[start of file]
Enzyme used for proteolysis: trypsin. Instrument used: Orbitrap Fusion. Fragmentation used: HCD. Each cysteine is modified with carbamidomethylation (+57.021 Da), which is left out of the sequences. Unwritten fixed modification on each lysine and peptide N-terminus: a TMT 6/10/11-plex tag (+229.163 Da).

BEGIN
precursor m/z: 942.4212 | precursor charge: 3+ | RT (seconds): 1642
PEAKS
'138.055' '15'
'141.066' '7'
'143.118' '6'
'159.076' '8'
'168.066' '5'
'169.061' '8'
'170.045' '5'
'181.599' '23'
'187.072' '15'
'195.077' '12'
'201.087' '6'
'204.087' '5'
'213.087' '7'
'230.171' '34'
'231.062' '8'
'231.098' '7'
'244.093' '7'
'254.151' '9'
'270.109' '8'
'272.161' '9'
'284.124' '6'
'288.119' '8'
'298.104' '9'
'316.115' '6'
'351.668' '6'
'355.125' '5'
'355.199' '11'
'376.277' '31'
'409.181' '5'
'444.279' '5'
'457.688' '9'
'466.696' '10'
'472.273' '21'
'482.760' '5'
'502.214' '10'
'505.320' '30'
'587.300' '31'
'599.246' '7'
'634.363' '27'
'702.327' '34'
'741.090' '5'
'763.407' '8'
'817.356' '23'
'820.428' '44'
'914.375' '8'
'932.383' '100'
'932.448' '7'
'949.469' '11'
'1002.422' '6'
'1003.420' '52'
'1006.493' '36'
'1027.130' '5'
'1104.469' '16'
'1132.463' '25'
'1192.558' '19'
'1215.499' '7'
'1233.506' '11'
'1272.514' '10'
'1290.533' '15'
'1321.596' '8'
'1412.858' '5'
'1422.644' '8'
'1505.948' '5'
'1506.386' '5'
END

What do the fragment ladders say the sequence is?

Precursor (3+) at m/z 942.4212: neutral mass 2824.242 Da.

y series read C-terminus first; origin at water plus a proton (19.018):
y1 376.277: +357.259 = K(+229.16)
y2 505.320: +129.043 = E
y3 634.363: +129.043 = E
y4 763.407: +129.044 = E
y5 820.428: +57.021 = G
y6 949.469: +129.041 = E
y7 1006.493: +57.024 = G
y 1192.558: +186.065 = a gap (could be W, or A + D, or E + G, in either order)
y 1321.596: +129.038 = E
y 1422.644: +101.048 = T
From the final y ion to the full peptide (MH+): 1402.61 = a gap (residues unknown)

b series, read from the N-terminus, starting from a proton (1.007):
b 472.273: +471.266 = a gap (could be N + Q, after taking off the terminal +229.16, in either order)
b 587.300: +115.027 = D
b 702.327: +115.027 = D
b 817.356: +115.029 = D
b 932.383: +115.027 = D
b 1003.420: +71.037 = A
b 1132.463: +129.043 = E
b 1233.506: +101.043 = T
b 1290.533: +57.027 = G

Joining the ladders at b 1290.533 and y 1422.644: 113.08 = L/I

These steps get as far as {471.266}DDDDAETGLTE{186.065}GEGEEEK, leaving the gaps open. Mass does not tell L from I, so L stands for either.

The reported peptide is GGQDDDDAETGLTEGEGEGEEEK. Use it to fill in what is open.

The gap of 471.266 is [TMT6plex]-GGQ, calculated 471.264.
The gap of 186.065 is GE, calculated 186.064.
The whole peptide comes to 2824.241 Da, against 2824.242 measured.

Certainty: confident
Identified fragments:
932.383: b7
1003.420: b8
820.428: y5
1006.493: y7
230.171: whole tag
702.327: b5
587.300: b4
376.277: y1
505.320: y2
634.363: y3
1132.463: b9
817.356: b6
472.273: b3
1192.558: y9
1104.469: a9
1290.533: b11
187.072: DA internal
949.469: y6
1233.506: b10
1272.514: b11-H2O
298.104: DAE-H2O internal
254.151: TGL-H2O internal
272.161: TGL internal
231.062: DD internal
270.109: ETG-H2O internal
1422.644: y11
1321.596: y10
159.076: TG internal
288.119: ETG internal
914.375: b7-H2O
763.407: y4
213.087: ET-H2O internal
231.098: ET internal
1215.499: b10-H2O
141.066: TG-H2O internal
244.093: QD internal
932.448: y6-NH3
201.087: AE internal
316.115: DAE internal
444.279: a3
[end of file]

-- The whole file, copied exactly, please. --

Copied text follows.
Enzyme used for proteolysis: trypsin. Instrument used: Orbitrap Fusion. Fragmentation used: HCD. Each cysteine is modified with carbamidomethylation (+57.021 Da), which is left out of the sequences. Unwritten fixed modification on each lysine and peptide N-terminus: a TMT 6/10/11-plex tag (+229.163 Da).

BEGIN
precursor m/z: 942.4212 | precursor charge: 3+ | RT (seconds): 1642
PEAKS
'138.055' '15'
'141.066' '7'
'143.118' '6'
'159.076' '8'
'168.066' '5'
'169.061' '8'
'170.045' '5'
'181.599' '23'
'187.072' '15'
'195.077' '12'
'201.087' '6'
'204.087' '5'
'213.087' '7'
'230.171' '34'
'231.062' '8'
'231.098' '7'
'244.093' '7'
'254.151' '9'
'270.109' '8'
'272.161' '9'
'284.124' '6'
'288.119' '8'
'298.104' '9'
'316.115' '6'
'351.668' '6'
'355.125' '5'
'355.199' '11'
'376.277' '31'
'409.181' '5'
'444.279' '5'
'457.688' '9'
'466.696' '10'
'472.273' '21'
'482.760' '5'
'502.214' '10'
'505.320' '30'
'587.300' '31'
'599.246' '7'
'634.363' '27'
'702.327' '34'
'741.090' '5'
'763.407' '8'
'817.356' '23'
'820.428' '44'
'914.375' '8'
'932.383' '100'
'932.448' '7'
'949.469' '11'
'1002.422' '6'
'1003.420' '52'
'1006.493' '36'
'1027.130' '5'
'1104.469' '16'
'1132.463' '25'
'1192.558' '19'
'1215.499' '7'
'1233.506' '11'
'1272.514' '10'
'1290.533' '15'
'1321.596' '8'
'1412.858' '5'
'1422.644' '8'
'1505.948' '5'
'1506.386' '5'
END

What do the fragment ladders say the sequence is?

Precursor (3+) at m/z 942.4212: neutral mass 2824.242 Da.

y series read C-terminus first; origin at water plus a proton (19.018):
y1 376.277: +357.259 = K(+229.16)
y2 505.320: +129.043 = E
y3 634.363: +129.043 = E
y4 763.407: +129.044 = E
y5 820.428: +57.021 = G
y6 949.469: +129.041 = E
y7 1006.493: +57.024 = G
y 1192.558: +186.065 = a gap (could be W, or A + D, or E + G, in either order)
y 1321.596: +129.038 = E
y 1422.644: +101.048 = T
From the final y ion to the full peptide (MH+): 1402.61 = a gap (residues unknown)

b series, read from the N-terminus, starting from a proton (1.007):
b 472.273: +471.266 = a gap (could be N + Q, after taking off the terminal +229.16, in either order)
b 587.300: +115.027 = D
b 702.327: +115.027 = D
b 817.356: +115.029 = D
b 932.383: +115.027 = D
b 1003.420: +71.037 = A
b 1132.463: +129.043 = E
b 1233.506: +101.043 = T
b 1290.533: +57.027 = G

Joining the ladders at b 1290.533 and y 1422.644: 113.08 = L/I

These steps get as far as {471.266}DDDDAETGLTE{186.065}GEGEEEK, leaving the gaps open. Mass does not tell L from I, so L stands for either.

The reported peptide is GGQDDDDAETGLTEGEGEGEEEK. Use it to fill in what is open.

The gap of 471.266 is [TMT6plex]-GGQ, calculated 471.264.
The gap of 186.065 is GE, calculated 186.064.
The whole peptide comes to 2824.241 Da, against 2824.242 measured.

Certainty: confident
Identified fragments:
932.383: b7
1003.420: b8
820.428: y5
1006.493: y7
230.171: whole tag
702.327: b5
587.300: b4
376.277: y1
505.320: y2
634.363: y3
1132.463: b9
817.356: b6
472.273: b3
1192.558: y9
1104.469: a9
1290.533: b11
187.072: DA internal
949.469: y6
1233.506: b10
1272.514: b11-H2O
298.104: DAE-H2O internal
254.151: TGL-H2O internal
272.161: TGL internal
231.062: DD internal
270.109: ETG-H2O internal
1422.644: y11
1321.596: y10
159.076: TG internal
288.119: ETG internal
914.375: b7-H2O
763.407: y4
213.087: ET-H2O internal
231.098: ET internal
1215.499: b10-H2O
141.066: TG-H2O internal
244.093: QD internal
932.448: y6-NH3
201.087: AE internal
316.115: DAE internal
444.279: a3